And if there were a contest, and he had to compete in measuring the shadows with the prisoners who had never moved out of the den, while his sight was still weak, and before his eyes had become steady (and the time which would be needed to acquire this new habit of sight might be very considerable), would he not be ridiculous?
     Men would say of him that up he went and down he came without his eyes; and that it was better not even to think of ascending; and if anyone tried to loose another and lead him up to the light, let them only catch the offender, and they would put him to death. 

     No question, he said.

     This entire allegory, I said, you may now append, dear Glaucon, to the previous argument; the prison-house is the world of sight, the light of the fire is the sun, and you will not misapprehend me if you interpret the journey upward to be the ascent of the soul into the intellectual world according to my poor belief, which, at your desire, I have expressed--whether rightly or wrongly, God knows.
     But, whether true or false, my opinion is that in the world of knowledge the idea of good appears last of all, and is seen only with an effort; and, when seen, is also inferred to be the universal author of all things beautiful and right, parent of light and of the lord of light in this visible world, and the immediate source of reason and truth in the intellectual; and that this is the power upon which he who would act rationally either in public or private life must have his eye fixed.

     I agree, he said, as far as I am able to understand you.

     Moreover, I said, you must not wonder that those who attain to this beatific vision are unwilling to descend to human affairs; for their souls are ever hastening into the upper world where they desire to dwell; which desire of theirs is very natural, if our allegory may be trusted.

     Yes, very natural.

     And is there anything surprising in one who passes from divine contemplations to the evil state of man, misbehaving himself in a ridiculous manner.
   
If, while his eyes are blinking and before he has become accustomed to the surrounding darkness, he is compelled to fight in courts of law, or in other places, about the images or the shadows of images of justice, and is endeavoring to meet the conceptions of those who have never yet seen absolute justice?
     Anything but surprising, he replied.

     Any one who has common-sense will remember that the bewilderments of the eyes are of two kinds, and arise from two causes, either from coming out of the light or from going into the light, which is true of the mind's eye, quite as much as of the bodily eye.
    And he who remembers this when he sees anyone whose vision is perplexed and weak, will not be too ready to laugh; he will first ask whether that soul of man has come out of the brighter life, and is unable to see because unaccustomed to the dark, or having turned from darkness to the day is dazzled by excess of light.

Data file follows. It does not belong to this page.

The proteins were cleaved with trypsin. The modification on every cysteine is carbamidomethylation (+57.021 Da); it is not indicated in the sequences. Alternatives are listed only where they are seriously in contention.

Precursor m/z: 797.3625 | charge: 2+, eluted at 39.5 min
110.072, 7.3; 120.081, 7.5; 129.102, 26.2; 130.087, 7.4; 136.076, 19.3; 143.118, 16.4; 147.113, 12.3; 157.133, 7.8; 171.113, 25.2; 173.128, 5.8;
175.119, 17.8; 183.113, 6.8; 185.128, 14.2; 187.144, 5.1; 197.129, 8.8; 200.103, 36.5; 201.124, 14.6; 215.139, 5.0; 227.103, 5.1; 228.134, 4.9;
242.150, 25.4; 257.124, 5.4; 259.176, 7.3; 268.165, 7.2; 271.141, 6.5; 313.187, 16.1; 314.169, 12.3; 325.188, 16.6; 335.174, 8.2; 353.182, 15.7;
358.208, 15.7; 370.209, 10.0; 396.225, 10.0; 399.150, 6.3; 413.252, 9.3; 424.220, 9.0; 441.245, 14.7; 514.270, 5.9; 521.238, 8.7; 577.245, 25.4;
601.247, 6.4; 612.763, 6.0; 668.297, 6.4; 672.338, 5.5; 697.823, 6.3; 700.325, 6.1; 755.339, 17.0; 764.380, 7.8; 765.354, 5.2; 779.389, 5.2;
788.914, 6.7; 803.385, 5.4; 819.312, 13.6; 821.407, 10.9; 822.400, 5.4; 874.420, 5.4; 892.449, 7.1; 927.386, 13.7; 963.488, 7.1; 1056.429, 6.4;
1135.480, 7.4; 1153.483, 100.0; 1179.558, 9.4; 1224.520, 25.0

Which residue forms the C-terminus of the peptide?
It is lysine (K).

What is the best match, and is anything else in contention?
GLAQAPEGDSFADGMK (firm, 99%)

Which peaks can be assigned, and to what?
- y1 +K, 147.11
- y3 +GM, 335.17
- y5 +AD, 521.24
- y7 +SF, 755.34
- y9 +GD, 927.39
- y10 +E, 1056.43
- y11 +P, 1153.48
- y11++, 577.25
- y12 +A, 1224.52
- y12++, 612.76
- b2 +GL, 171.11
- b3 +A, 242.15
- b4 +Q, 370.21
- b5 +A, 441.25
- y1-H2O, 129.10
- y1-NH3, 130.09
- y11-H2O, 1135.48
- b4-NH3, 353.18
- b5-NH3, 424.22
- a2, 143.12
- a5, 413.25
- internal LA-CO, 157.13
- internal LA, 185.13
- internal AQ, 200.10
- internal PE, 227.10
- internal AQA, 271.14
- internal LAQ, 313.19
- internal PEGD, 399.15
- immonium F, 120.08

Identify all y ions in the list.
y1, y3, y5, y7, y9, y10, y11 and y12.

And he will count the one happy in his condition and state of being, and he will pity the other; or, if he have a mind to laugh at the soul which comes from below into the light, there will be more reason in this than in the laugh which greets him who returns from above out of the light into the den.

     That, he said, is a very just distinction.

     But then, if I am right, certain professors of education must be wrong when they say that they can put a knowledge into the soul which was not there before, like sight into blind eyes.

     They undoubtedly say this, he replied.

     Whereas, our argument shows that the power and capacity of learning exists in the soul already.
     And that just as the eye was unable to turn from darkness to light without the whole body, so too the instrument of knowledge can only by the movement of the whole soul be turned from the world of becoming into that of being, and learn by degrees to endure the sight of being, and of the brightest and best of being, or, in other words, of the good.

    Very true.
         

________________________________________________________

The Scholastic discussion & an interpretation follows:

    Socrates' influence on Plato was a profound one, and Plato uses Socrates as a major character in many of his works. In The Republic, Plato presents an allegory that is useful in illustrating the difficulties and rewards of critical, philosophical analysis. This allegory, the allegory of the cave, may be read as a parable of political theory itself.
     Like all parables and allegories, the richness of its teachings lies not in the literal details of the story, but, rather, in the larger philosophical questions implied by the details.
    Just as the parable of the boy who cried wolf, for example, is not really meant to teach the mechanics of sheep herding or wolf tracking, but, instead, is a compelling allegory because it teaches us about issues such as honesty and human needs, so it is with Plato's allegory of the cave. It is not really about caves at all.
     It is about grappling with the questions we need to understand in order to be enlightened about the world.
    
In The Republic, Plato has the character of Socrates begin the allegory of the cave by telling us that the allegory is supposed to illustrate the process of achieving understanding and enlightenment.
     This is why the allegory is so very useful as a parable of political theorizing, for political theory is a history of the search for enlightenment on the normative questions of politics.
    
What is the human condition as it pertains to enlightenment or ignorance? In the allegory, Socrates contends that, in order to begin answering this question, we should imagine ourselves living in an underground cave. As residents of this cave, we are unaware of the most fundamental aspects of our environment.